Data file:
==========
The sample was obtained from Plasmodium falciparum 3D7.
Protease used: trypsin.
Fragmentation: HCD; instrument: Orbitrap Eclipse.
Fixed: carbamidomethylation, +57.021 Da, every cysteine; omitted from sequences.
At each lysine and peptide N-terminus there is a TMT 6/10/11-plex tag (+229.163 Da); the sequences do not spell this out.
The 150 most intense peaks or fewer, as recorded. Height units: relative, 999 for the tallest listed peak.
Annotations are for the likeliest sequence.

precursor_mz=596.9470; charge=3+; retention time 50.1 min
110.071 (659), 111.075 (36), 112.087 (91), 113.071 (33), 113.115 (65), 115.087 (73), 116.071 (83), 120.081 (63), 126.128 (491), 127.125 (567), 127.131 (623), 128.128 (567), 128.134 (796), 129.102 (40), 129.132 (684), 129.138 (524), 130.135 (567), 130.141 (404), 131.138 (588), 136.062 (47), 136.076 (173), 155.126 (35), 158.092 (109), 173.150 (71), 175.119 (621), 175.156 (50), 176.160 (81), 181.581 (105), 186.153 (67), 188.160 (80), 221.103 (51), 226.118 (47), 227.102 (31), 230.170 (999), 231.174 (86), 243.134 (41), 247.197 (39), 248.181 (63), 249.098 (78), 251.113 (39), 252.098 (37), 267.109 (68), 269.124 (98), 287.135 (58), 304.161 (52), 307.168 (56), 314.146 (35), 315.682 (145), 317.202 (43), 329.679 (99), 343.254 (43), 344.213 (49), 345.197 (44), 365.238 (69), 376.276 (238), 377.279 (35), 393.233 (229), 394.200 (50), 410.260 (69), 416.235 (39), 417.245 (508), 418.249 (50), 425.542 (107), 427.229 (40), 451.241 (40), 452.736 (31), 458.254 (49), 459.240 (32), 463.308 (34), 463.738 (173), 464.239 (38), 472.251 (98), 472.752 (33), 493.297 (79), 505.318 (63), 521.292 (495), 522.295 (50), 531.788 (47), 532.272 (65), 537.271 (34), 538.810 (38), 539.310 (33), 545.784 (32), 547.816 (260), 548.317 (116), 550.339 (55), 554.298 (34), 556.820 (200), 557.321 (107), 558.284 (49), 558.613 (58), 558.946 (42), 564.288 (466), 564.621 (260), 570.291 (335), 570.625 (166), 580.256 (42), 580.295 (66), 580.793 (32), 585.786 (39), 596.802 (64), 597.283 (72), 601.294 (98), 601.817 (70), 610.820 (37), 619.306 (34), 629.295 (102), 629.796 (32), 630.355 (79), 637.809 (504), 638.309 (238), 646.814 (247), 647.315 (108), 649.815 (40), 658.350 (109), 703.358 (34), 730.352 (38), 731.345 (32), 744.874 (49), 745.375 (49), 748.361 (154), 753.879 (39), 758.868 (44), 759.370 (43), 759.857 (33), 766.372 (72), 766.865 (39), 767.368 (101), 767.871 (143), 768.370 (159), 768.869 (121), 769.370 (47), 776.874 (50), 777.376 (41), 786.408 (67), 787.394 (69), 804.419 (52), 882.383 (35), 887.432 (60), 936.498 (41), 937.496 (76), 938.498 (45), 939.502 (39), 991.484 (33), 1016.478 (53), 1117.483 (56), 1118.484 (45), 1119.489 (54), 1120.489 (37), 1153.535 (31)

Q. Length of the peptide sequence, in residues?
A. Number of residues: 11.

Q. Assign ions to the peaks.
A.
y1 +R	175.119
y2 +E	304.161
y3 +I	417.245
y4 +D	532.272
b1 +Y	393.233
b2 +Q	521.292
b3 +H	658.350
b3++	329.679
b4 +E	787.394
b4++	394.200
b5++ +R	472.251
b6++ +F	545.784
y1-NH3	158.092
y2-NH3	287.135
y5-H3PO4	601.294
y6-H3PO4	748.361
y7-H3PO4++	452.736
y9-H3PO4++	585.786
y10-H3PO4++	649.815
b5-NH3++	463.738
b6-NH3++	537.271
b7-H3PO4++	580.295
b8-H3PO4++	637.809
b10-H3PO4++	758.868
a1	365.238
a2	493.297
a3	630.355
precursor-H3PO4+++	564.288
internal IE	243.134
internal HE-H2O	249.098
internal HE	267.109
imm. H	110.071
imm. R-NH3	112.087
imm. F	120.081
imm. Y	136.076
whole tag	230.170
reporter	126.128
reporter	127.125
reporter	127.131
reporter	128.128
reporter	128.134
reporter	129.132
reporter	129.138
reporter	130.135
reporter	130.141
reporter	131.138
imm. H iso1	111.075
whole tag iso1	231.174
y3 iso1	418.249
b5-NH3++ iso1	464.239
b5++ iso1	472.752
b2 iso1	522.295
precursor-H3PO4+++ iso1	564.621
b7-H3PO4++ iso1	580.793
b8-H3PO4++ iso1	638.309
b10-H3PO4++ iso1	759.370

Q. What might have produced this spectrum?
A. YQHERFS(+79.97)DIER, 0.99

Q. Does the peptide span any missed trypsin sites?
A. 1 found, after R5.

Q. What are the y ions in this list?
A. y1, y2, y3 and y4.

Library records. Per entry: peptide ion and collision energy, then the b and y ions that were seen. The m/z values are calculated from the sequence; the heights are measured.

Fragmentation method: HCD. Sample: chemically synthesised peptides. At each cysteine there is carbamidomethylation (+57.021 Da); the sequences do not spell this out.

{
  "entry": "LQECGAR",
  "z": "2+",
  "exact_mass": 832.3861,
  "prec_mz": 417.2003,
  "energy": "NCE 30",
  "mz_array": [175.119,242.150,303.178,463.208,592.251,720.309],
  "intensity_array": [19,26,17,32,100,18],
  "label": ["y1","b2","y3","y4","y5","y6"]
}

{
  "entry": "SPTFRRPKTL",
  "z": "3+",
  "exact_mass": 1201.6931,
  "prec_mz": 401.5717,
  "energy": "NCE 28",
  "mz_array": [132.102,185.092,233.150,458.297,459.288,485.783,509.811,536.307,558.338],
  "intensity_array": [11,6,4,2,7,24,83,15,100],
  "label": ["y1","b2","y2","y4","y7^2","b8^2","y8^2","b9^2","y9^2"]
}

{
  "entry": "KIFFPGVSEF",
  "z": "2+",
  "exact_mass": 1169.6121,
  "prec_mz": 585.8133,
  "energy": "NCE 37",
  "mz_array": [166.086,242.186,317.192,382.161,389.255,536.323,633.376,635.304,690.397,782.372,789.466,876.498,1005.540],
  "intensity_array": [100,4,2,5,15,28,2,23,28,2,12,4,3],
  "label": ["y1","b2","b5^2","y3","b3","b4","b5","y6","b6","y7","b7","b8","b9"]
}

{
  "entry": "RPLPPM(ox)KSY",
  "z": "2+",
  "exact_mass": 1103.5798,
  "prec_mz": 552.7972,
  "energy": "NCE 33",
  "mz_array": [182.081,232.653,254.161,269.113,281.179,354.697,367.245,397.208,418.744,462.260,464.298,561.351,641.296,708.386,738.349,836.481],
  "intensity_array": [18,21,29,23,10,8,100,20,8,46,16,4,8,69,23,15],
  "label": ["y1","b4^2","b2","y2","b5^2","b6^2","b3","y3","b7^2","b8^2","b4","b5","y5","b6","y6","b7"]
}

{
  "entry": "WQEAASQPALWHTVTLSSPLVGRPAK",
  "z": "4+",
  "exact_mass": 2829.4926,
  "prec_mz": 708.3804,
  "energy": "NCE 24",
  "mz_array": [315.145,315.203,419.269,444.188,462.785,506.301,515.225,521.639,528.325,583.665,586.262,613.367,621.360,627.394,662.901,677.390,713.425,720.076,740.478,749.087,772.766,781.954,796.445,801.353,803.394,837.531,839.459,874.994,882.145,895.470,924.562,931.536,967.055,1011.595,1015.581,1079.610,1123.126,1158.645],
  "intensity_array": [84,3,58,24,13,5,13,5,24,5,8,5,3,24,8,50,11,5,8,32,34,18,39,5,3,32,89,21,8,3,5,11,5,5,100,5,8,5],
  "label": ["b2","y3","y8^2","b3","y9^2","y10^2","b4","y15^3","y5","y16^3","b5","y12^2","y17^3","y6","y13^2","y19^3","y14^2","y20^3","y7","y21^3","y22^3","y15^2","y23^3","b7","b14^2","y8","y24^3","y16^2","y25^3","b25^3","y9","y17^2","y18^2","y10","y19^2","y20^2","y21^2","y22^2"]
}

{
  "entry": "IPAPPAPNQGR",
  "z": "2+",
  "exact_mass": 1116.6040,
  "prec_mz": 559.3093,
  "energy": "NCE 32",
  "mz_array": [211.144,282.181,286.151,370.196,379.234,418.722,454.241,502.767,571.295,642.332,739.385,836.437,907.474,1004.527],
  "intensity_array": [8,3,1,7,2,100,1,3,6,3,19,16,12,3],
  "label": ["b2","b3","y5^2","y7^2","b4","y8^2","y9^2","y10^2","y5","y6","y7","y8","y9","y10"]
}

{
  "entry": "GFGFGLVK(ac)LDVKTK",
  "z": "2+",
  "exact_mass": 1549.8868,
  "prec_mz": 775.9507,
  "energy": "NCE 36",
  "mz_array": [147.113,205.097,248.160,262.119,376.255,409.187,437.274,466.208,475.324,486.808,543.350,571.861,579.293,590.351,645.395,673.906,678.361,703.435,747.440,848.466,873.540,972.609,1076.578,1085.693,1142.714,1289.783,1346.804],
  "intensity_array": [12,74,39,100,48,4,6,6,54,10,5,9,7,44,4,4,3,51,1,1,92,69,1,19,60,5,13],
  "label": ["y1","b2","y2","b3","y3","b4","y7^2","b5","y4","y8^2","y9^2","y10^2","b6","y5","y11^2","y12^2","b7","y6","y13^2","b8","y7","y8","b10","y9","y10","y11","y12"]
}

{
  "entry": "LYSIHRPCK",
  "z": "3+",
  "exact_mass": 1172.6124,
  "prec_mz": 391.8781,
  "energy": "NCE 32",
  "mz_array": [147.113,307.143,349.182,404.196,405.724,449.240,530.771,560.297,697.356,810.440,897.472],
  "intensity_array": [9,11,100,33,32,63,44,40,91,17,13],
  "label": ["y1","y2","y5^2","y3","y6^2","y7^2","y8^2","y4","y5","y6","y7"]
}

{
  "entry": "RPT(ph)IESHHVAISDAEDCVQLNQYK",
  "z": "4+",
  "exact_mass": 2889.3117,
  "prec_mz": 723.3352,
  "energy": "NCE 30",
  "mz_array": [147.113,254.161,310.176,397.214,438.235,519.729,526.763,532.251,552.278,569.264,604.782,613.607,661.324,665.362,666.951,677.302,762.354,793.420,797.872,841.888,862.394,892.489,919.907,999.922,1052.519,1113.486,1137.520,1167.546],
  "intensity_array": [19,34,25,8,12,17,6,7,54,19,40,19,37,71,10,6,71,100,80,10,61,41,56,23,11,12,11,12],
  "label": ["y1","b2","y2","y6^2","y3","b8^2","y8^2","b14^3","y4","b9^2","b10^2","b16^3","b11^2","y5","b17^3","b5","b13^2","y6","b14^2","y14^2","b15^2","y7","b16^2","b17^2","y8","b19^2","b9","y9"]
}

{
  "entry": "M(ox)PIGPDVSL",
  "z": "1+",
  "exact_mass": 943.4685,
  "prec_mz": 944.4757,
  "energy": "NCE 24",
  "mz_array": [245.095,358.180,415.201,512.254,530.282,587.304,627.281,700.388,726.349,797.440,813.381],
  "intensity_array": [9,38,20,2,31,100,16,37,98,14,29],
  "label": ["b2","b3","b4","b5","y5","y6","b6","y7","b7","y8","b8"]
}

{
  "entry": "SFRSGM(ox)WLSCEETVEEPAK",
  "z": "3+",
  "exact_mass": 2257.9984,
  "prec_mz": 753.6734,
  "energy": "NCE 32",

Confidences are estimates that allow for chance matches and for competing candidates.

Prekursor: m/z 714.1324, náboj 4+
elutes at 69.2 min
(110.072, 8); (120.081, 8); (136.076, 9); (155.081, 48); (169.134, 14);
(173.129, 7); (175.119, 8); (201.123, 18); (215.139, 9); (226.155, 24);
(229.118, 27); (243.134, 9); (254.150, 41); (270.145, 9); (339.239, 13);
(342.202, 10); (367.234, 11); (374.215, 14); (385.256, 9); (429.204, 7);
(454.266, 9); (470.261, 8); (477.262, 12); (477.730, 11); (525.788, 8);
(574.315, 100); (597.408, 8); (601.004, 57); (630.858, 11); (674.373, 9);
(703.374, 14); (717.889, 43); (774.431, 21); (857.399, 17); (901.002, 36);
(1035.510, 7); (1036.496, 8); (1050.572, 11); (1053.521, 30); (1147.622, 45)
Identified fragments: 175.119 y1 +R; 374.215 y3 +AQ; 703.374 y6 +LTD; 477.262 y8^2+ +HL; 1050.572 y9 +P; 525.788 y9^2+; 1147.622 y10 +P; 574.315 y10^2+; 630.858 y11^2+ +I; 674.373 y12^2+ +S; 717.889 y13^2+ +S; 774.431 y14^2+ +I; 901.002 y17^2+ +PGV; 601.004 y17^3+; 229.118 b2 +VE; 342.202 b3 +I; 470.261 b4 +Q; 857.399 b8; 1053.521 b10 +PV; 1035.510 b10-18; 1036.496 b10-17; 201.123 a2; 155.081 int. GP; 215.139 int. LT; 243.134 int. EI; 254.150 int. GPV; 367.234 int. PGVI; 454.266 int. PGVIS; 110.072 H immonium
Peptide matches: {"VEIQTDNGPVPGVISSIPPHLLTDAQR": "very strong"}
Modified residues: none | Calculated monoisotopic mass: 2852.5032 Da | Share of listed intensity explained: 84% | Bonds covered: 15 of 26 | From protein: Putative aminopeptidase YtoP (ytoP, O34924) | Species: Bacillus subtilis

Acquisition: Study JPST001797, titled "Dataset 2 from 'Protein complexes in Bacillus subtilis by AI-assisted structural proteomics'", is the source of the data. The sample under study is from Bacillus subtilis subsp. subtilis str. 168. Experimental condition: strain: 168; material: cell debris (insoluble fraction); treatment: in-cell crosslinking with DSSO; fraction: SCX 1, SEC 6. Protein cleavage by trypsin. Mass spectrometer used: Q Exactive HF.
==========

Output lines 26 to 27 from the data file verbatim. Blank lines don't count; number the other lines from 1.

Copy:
y1-NH3	158.092
y2-NH3	287.135